The release sheet for the water-decomposable absorbent article of the invention comprises a release layer of silicone or the like formed on a water-decomposable fibrous layer of, for example, water-decomposable paper or water-decomposable non-woven fabric, via a water-soluble polymer layer therebetween. In this, therefore, the lubricant constituting the release layer does not penetrate into the fiber-to-fiber space in the fibrous layer to bond the constituent fibers, and the decomposability in water of the release sheet is not lowered. When the release sheet is disposed of in flush toilets, water penetrates into the water-soluble polymer layer existing between the fibrous layer and the release layer, to thereby dissolve the polymer layer, and, after all, the release layer is readily peeled off from the thus-dissolved polymer layer in water jets.

In the invention, the weight of the release layer is specifically defined to fall within the range as above, and, in addition, the equilibrium contact angle between the surface of the release layer and a water drop thereon is specifically defined to be at least 100 degrees. Being so defined, the release layer is flat and is resistant to water. Therefore, even when the release sheet is stored under a high-humidity condition for a long period of time or water adheres thereto in the process of producing it, or while its release layer is kept in contact with a water-soluble adhesive, water hardly penetrates into its water-soluble polymer layer via its release layer. As a result, the water-soluble polymer that constitutes the polymer layer is prevented from being swollen or gelled by water, as little water penetrates into the layer, and the release layer is hardly damaged to have surface defects such as pin hole. For these reasons, the release sheet ensures good releasability from the adhesive layer for a long period of time. In addition, the release layer is readily dispersed in water, as the uppermost limit of its weight is defined as set forth above.

Preferably, the thickness of the water-soluble polymer layer falls between 5 μm and 20 μm. Also preferably, the water-soluble polymer layer is formed from a polyvinyl alcohol, and the polyvinyl alcohol for the layer has a degree of saponification of at least 70%.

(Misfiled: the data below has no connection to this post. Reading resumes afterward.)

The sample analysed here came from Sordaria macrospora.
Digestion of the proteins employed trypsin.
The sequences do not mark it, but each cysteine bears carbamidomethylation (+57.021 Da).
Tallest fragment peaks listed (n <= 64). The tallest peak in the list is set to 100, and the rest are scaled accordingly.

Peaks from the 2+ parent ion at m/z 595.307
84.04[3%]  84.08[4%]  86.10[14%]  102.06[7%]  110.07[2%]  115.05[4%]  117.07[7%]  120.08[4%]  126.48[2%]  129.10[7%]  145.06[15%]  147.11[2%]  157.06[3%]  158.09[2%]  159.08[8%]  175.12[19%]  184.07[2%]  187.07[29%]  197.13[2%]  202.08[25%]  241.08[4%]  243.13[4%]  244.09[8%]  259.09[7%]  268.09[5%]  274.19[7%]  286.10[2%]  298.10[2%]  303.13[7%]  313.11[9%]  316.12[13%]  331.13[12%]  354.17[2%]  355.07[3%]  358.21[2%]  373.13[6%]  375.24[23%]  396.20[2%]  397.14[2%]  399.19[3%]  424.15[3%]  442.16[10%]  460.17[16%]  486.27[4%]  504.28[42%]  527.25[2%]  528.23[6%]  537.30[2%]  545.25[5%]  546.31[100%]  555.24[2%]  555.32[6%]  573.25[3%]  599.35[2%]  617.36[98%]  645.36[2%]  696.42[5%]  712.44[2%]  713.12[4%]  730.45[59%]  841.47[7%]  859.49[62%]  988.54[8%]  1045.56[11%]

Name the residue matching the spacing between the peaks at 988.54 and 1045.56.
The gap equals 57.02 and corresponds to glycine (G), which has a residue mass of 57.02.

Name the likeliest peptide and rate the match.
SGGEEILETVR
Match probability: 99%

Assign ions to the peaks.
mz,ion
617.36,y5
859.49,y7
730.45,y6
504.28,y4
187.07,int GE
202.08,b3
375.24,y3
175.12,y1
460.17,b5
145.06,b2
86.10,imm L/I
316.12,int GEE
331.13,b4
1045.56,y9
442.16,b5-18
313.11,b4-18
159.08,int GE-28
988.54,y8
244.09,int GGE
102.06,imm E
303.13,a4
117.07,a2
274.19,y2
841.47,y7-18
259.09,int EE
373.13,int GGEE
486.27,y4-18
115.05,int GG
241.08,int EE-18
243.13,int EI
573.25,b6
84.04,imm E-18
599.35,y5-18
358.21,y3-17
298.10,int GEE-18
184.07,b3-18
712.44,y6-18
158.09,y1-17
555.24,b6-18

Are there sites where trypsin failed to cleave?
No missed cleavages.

In case where such a water-soluble polymer layer of which the thickness falls with-in the defined range is formed on the water-decomposable fibrous layer, the influence of the surface roughness of the fibrous layer on the polymer layer can be reduced than conventionally, and the release layer can be well formed on the polymer layer in a more stable condition. In addition, the polymer layer of which the thickness falls within the defined range can reduce the stress to warp the release sheet.

Also preferably, the release sheet is to form a bag to entirely wrap and envelop the absorbent article therein, and its outer periphery is heat-sealed via the polyvinyl alcohol layer to form the bag.

According to another aspect of the invention, the method for producing the water-decomposable absorbent article that includes a water-decomposable top sheet, a water-decomposable back sheet, a water-decomposable absorbent core sandwiched between the top sheet and the back sheet, and an adhesive layer provided on the back sheet to fit the absorbent body to an external support, may comprise;

a step of melt-extruding and laminating a water-soluble polymer layer having a thickness of from 5 μm to 20 μm on a surface of a water-decomposable fibrous sheet made of hydrophilic and water-insoluble fibers,

a step of applying a release material onto a surface of the water-soluble polymer layer to form thereon a release layer having a weight of at least 0.05 g/m2 but smaller than 0.3 g/m2,

a step of crosslinking the release material such that an equilibrium contact angle between the surface of the release layer and a water drop thereon is at least 100 degrees, thereby forming a release sheet, and